The bonded wires were found to be of high electrical quality. Figure 3 shows the acquired current-voltage (I-V) curve from a bonded wire with a diameter of ~740 nm and a length of ~40 μm, tested in an ambient air environment. The linear behavior in the broad current range reflected the ohmic contact of the bonds. The nonlinear behavior at high current implied the potential effect of heating (thus, oxidation of the Cu wire) (15). The overall resistance of the bonds and the wire was ~2.9 ohms when deducting the resistance contributed from the peripheral connections in the measurement, very close to the expected value for a Cu wire of this size (~1.6 ohms, assuming an electrical resistivity of 1.68 × 10−8 ohm·m of bulk Cu) with the bonds contributing a small contact resistance. At high current, the bonded Cu wire failed in the middle of the bridge and not at the bonds (inset, Fig. 3). The breakdown current density was ~1.25 × 1011 A/m2, in agreement with reported values for similar-sized Cu wires (1618). Mechanically, we measured the bonding strength with an atomic force microscope (AFM) cantilever-based pull test. By monitoring the deflection of the AFM cantilever while pulling a Cu wire vertically grown on an Au-coated substrate and with the free end glued onto the AFM tip with epoxy, we calculated that the strength of this electrodeposition-formed bond was more than ~39 MPa, well above the nominal bonding strength required in traditional wire bonding (8.5 MPa, according to the MIL-STD-883G test standard).

Fig. 3

Constant-current mode I-V characteristics of a Cu interconnect (diameter ~740 nm, length ~40 μm) showing the linear ohmic contact behavior of the bonds measured in an ambient air environment. The inset shows the failed wire at high current.

We also carried out such fabrication and characterization for Pt interconnects deposited with the use of an aqueous solution of chloroplatinic acid (H2PtCl6) as the electrolyte. Similar results were obtained (fig. S2).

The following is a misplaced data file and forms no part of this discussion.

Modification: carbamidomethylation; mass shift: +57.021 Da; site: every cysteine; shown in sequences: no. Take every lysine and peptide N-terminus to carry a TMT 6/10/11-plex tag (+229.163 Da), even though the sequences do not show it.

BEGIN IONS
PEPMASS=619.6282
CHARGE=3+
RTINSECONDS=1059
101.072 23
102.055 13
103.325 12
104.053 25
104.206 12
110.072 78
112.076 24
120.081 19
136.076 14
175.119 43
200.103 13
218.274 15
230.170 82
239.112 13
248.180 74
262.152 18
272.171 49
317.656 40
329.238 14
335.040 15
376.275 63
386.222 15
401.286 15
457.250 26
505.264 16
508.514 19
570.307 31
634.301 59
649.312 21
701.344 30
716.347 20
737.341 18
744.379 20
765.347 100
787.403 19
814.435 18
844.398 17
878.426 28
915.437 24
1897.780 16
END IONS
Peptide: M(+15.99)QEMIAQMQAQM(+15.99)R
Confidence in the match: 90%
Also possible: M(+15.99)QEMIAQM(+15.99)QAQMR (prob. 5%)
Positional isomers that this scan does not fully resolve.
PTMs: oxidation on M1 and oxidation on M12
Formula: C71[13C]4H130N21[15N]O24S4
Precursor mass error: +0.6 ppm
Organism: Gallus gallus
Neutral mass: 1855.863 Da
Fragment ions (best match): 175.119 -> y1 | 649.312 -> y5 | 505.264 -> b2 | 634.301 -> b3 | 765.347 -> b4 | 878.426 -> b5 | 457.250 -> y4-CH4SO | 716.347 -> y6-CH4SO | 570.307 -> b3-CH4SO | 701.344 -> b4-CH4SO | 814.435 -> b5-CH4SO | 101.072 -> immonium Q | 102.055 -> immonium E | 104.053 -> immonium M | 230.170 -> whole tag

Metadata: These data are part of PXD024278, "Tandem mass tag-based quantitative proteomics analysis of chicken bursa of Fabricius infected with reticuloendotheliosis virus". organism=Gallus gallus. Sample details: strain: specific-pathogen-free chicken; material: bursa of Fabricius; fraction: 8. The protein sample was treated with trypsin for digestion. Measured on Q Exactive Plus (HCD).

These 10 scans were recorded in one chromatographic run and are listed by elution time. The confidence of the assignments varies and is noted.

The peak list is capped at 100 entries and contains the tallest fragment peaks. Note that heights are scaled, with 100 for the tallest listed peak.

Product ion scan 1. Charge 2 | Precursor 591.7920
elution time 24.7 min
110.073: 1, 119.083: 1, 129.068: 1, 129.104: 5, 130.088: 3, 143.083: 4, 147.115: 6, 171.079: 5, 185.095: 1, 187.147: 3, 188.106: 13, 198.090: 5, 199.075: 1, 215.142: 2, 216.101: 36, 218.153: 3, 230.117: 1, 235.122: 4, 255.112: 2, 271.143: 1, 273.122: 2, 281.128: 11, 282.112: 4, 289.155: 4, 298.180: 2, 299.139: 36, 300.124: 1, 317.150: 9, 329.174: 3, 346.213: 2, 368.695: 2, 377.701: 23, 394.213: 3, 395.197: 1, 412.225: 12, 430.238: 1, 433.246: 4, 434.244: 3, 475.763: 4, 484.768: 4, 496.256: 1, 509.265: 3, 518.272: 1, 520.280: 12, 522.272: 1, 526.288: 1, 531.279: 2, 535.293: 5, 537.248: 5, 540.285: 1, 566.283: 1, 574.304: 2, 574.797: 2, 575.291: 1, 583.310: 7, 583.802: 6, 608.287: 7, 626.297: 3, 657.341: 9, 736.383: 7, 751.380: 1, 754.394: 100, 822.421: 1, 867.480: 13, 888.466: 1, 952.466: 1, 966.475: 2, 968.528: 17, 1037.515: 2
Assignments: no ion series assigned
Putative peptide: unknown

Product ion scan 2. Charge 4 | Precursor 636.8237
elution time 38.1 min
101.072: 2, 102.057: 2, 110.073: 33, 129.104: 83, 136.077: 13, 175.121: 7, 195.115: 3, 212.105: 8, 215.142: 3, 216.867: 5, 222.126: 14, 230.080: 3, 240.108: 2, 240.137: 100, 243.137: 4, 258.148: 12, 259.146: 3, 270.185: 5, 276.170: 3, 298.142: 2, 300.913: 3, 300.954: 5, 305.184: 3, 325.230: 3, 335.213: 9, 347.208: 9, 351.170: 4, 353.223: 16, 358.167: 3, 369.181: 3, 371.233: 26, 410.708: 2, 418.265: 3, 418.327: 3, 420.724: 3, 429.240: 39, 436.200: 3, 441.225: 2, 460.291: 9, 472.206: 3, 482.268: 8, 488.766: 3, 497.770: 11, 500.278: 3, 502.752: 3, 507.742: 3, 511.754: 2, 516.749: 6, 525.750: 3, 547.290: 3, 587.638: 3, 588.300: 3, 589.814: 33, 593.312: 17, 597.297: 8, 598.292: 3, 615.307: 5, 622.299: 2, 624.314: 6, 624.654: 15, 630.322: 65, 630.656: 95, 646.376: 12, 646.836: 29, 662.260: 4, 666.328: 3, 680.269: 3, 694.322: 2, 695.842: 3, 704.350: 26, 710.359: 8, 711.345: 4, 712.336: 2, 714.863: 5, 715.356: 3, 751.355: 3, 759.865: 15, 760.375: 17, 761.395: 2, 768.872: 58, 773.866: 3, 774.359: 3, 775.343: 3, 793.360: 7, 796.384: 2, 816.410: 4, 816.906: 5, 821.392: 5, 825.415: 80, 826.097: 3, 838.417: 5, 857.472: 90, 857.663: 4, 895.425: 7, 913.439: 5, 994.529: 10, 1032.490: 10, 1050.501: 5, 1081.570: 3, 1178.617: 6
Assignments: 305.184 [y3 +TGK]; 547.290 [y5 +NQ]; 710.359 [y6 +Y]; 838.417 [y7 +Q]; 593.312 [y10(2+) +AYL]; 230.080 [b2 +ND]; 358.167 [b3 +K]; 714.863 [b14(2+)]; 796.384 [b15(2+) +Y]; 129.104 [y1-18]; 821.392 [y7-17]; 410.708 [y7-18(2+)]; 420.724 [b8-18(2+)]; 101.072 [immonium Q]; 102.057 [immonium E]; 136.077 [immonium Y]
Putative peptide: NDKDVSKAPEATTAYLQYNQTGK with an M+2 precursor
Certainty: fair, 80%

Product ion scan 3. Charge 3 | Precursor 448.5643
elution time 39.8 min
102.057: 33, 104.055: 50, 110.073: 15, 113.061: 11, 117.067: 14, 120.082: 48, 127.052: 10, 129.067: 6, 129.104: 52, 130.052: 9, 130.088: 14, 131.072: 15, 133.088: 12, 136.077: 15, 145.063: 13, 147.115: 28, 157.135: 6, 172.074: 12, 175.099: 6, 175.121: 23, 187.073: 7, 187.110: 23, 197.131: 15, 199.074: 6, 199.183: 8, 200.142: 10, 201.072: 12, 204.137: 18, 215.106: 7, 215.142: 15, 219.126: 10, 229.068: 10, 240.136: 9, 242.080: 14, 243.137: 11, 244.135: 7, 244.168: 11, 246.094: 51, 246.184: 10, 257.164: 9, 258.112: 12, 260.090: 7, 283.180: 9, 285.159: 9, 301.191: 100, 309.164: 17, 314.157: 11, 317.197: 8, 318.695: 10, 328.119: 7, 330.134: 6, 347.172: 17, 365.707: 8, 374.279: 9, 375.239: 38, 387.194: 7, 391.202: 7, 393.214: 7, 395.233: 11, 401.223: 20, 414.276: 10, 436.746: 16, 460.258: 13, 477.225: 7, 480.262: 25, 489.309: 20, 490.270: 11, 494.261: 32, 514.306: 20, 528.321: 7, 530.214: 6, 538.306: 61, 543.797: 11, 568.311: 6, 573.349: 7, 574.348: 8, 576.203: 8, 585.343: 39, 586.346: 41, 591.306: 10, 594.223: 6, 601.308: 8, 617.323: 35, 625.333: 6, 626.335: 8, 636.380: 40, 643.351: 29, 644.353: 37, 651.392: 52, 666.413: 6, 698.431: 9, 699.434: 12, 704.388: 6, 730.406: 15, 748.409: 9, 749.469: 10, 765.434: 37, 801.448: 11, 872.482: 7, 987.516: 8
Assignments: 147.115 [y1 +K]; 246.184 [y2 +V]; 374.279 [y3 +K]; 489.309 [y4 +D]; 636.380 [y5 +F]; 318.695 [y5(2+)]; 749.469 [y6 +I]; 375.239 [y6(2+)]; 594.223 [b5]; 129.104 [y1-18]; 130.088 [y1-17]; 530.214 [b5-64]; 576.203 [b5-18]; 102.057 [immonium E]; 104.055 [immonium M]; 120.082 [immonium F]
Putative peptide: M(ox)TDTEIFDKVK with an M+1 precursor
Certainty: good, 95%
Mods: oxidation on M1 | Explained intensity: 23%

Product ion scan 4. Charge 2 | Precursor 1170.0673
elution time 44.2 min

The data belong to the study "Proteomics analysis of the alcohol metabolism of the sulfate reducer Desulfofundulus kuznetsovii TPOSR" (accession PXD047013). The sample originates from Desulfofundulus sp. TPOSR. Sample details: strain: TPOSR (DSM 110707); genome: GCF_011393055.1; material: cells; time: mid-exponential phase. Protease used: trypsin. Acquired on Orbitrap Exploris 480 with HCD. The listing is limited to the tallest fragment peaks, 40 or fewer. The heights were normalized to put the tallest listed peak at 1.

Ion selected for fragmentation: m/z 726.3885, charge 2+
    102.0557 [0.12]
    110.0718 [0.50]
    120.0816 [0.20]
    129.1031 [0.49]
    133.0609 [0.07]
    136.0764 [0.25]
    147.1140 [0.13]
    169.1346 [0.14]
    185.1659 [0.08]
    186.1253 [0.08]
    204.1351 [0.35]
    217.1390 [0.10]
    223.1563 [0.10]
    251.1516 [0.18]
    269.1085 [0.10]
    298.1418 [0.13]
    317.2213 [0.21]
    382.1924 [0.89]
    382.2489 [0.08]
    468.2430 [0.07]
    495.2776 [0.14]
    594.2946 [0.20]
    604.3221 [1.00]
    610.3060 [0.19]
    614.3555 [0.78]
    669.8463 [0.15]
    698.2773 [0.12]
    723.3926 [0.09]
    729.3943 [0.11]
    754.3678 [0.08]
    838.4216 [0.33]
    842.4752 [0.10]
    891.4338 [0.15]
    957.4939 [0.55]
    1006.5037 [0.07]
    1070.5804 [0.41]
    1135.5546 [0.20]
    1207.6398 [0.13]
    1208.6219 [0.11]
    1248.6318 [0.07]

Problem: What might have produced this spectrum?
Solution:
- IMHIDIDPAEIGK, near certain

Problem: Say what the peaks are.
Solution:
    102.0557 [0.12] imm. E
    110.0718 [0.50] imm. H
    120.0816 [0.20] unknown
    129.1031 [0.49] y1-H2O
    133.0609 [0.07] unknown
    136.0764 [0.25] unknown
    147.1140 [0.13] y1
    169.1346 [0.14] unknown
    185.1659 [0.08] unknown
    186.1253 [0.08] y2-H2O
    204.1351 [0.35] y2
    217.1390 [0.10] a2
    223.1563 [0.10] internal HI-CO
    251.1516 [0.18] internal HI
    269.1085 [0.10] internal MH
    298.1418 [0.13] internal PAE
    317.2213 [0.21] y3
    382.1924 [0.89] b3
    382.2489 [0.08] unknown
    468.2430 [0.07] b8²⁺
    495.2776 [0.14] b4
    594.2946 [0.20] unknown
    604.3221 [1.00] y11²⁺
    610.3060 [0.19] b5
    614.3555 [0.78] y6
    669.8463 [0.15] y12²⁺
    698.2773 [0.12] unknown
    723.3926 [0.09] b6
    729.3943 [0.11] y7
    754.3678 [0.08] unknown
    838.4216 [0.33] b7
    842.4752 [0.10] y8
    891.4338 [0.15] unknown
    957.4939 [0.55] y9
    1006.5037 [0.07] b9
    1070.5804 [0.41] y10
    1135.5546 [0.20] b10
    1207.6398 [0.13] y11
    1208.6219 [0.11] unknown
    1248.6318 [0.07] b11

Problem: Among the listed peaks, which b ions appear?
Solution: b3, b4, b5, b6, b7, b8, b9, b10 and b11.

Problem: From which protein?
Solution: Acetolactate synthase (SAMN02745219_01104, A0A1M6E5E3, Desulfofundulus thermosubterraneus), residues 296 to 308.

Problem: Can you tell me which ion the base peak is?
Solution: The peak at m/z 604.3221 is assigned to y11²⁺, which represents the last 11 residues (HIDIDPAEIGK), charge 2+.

The remarkable dexterity of this method for fabricating interconnect bridges relies on the thermodynamic stability of the meniscus maintained during the deposition process. In general, the stability of the meniscus is largely governed by wetting conditions involved with the nozzle and the wire growth front. To maintain the growth of a uniform-diameter wire, the thermodynamic consideration of the interfacial forces at the three-phase contact line between the meniscus and the growing wire requires the classical Neumann quadrilateral relation to be met (19), which would then require the establishment of an equilibrium angle ϕ0 between the growth direction and the slope of the meniscus at the contact line (inset, Fig. 4) ϕ0=arccos(γL2+γS2γSL22γLγS)(1)where γL and γS are the surface energies of the electrolyte and the metal wire with absorbing fluid, respectively, and γSL is the interfacial energy of the metal-liquid interface. This angle is determined to be ~12° for the copper-water-air system (taking γL = 0.07119 J/m2, γS = 0.07112 J/m2, and γSL = 0.01456 J/m2) (20). Solving the meniscus shape equations then defines a region of stability for the stable growth of a uniform-diameter wire governed by HMDW=12cos ϕ0(cosh1DNDWcos ϕ0cosh11cos ϕ0)(2)(21), where HM is the height of the meniscus, DN is the diameter of the micropipette nozzle, and DW is the wire diameter. For a micropipette with a nozzle diameter of DN, the diameter of a wire that can be stably grown lies within the range DN to ~0.5DN. Within the stable growth region, the deviation δϕ of the contact angle ϕ from the equilibrium angle ϕ0 leads to the fluctuation of the wire size according todDWdt=2(vNvW)tan δϕ(3)where vN is the withdrawal speed of the micropipette and vW is the growth rate of the wire. The growth rate of the wire is simply defined by Faraday’s lawvW=4iMnFρπDW2(4)here i is the electrodeposition current; M and ρ are the molar mass and the mass density of the deposited material, respectively; n is the number of electrons per ion; and F is the Faraday constant. Figure 4 shows the experimentally acquired parameter window for the stable wire growth in terms of the resulting wire diameter, the withdrawal speed, and the applied ionic current, in comparison to the prediction from the model. In the modeling, the diameter of the nozzle was measured from the scanning electron microscopy (SEM) image, and the surface energy and interfacial energy values for the Cu–water vapor system were obtained from the literature. The agreement between the experimental and modeling data covered a broad range of wire diameters up to near the predicted minimum diameter.